Saturday, September 24, 2016

Probabilistic Programming - Part 1


Probabilistic programming is an exciting, new-ish area that is eating a lot of my spare time.

"Probabilistic Programming and Bayesian Methods for Hackers" is an excellent book I am playing with. Not only is it free (see here), you can download it and read it as an IPython book (with the command ipython notebook) and tinker with the equations (use shift-enter to execute them).

As you might have gathered, it's Python-based but there are moves to integrate the library it uses extensively (PyMC) with Spark.

In the Java/Scala world, Figaro is making in-roads. In this first part post, I'm making notes on the Python implementation. In part two, I'm hoping to implement a Scala/Figaro version.

Bayes again

Bayesian probability requires a different way of thinking.

If frequentist and Bayesian inference were programming functions, with inputs being statistical problems, then the two would be different in what they return to the user. The frequentist inference function would return a number, representing an estimate (typically a summary statistic like the sample average etc.), whereas the Bayesian function would return probabilities
For example, in our debugging problem above, calling the frequentist function with the argument "My code passed all tests; is my code bug-free?" would return a YES. On the other hand, asking our Bayesian function "Often my code has bugs. My code passed all tests; is my code bug-free?" would return something very different: probabilities of YES and NO. The function might return: 
YES, with probability 0.8; NO, with probability 0.2 
This is very different from the answer the frequentist function returned. Notice that the Bayesian function accepted an additional argument:  "Often my code has bugs". This parameter is the prior. By including the prior parameter, we are telling the Bayesian function to include our belief about the situation.
The formula for Bayesian probability goes like this:

P(A|X) = P(X|A) P(A)
                            P(X)

Which reads in English as: the probability of A given X is equal to the probability of X give A multiplied by the probability of A by itself and divided by the probability of X by itself.

P(A|X)is called our posterior and P(A) is called our prior.

Probability distributions refresher

Probability distributions can be discrete (integers) or continuous (real numbers). The distribution of a discrete variable is called a probability mass function, a continuous variable has a probability density function.

One (of many) discrete functions is the Poisson distribution that dates back centuries and was derived to estimate the probabilities of cavalry horses losing a shoe in (or some other independent event). It looks like:

P(Z = k) = λk e
              k!

and this has the convenient property that its expected value is λ (or, in maths speak, E[Z|λ]λ).

So, this looks as good a distribution as any for our prior. The trouble is, what is λ? Aye, there's the rub. λ can be anything (an integer or any real number), so to model it, we can choose an exponential distribution. It is continuous and it has some convenience. The probability density function looks like:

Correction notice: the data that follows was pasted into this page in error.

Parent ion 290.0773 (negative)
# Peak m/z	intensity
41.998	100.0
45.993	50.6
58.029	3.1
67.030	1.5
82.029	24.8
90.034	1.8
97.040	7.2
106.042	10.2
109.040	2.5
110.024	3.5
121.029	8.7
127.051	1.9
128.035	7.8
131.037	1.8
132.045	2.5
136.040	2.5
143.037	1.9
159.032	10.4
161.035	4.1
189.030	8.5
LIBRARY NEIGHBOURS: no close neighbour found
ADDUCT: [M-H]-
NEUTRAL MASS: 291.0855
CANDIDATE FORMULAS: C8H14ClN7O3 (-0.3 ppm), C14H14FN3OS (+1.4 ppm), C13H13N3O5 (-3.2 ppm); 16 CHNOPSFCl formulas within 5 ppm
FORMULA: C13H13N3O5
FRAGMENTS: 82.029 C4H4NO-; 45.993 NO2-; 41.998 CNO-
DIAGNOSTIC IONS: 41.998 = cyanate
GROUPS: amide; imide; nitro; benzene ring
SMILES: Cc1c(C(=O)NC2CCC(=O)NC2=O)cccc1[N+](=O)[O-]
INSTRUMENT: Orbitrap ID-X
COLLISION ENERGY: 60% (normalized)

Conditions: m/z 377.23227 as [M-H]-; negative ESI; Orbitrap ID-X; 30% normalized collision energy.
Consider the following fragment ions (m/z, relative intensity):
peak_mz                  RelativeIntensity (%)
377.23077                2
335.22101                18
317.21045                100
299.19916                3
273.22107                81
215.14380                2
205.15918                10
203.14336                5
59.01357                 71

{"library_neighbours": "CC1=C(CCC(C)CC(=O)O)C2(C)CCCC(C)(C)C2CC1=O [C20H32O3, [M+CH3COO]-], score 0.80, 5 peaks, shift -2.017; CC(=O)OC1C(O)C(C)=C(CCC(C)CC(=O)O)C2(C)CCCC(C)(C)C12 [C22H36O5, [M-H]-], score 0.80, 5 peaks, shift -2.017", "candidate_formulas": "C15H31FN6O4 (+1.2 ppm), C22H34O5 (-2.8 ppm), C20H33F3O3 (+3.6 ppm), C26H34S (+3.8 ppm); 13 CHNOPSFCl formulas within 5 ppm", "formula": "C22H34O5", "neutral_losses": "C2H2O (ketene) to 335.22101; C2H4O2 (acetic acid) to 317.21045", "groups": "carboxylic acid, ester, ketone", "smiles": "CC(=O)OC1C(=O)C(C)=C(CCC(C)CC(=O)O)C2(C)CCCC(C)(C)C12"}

f(z|λ) = λ e-λz ,  z >= 0

and the convenient fact is that E[Z|λ] = λ-1.

PyMC

The task is to deduce when (if at all) somebody's behavior changed given a list of the number of text messages they sent over a certain time period. To do this, the book uses PyMC, a Python library.

The workhorse of the code is the generation of simulated data:

@pm.deterministic
def lambda_(tau=tau, lambda_1=lambda_1, lambda_2=lambda_2):
    out = np.zeros(n_count_data)
    out[:tau] = lambda_1  # lambda before tau is lambda1
    out[tau:] = lambda_2  # lambda after (and including) tau is lambda2
    return out

which simply creates an array where the elements are one of two values. All the values before tau are lambda_1 and the rest are lambda_2. Simples.

"Inside the deterministic decorator [@pm.deterministic], the Stochastic variables passed in behave like scalars or Numpy arrays (if multivariable), and not like Stochastic variables."

By putting some print statements in, you can see that this function gets hit thousands of times when we feed it into the Poisson function that is given to a Model function that is passed to a MCMC function (Markov Chain Monte Carlo). Phew! The details can be found in the freely downloadable book and I'll explain more when I show the Figaro implementation.

"MCMC returns samples from the posterior distribution, not the distribution itself... MCMC performs a task similar to repeatedly asking "How likely is this pebble I found to be from the mountain I am searching for?", and completes its task by returning thousands of accepted pebbles in hopes of reconstructing the original mountain. In MCMC and PyMC lingo, the returned sequence of "pebbles" are the samples, cumulatively called the traces."

And it's these traces that (when graphed) can help us to see when it is most likely that behavior changed. I'll go into more detail with the Scala implementation in part 2.


Saturday, September 3, 2016

Yet more maths and graphs - Lagrange Multiplier


Here's a little maths trick called the Lagrange Multiplier that helps in finding the maximum/minimum of a function f(x, y) given a constant that also uses x and y. We "form the function

F(x, y) = f(x, y) + λ Φ(x, y) 

and set the two partial derivatives of F equal to zero. Then solve these two equations and the equation Φ(x, y) = constant for the three unknowns x, y and λ".

A nice proof can be found in the essential undergraduate text, Mathematical Method in the Physical Sciences. Let's say we're trying to find the max/min of the function f(x, y). Obviously, at this point.

df = δf dx + δf dy = 0                               (1)
     δx      δy

and say we've been given a function that is a constant Φ(x, y). Once again, it should be obvious that:

dΦ = δΦ dx + δΦ dy = 0                               (2)
     δx      δy

since Φ(x, y) is a constant.

Now, multiply the second equation by λ and add it to the first.

(δf + λ δΦ )dx + (δf + λ δΦ)dy = 0                   (3)
 δx     δx        δy     δy

Let's take that second term. Since λ is arbitrary, let's choose it to be such that: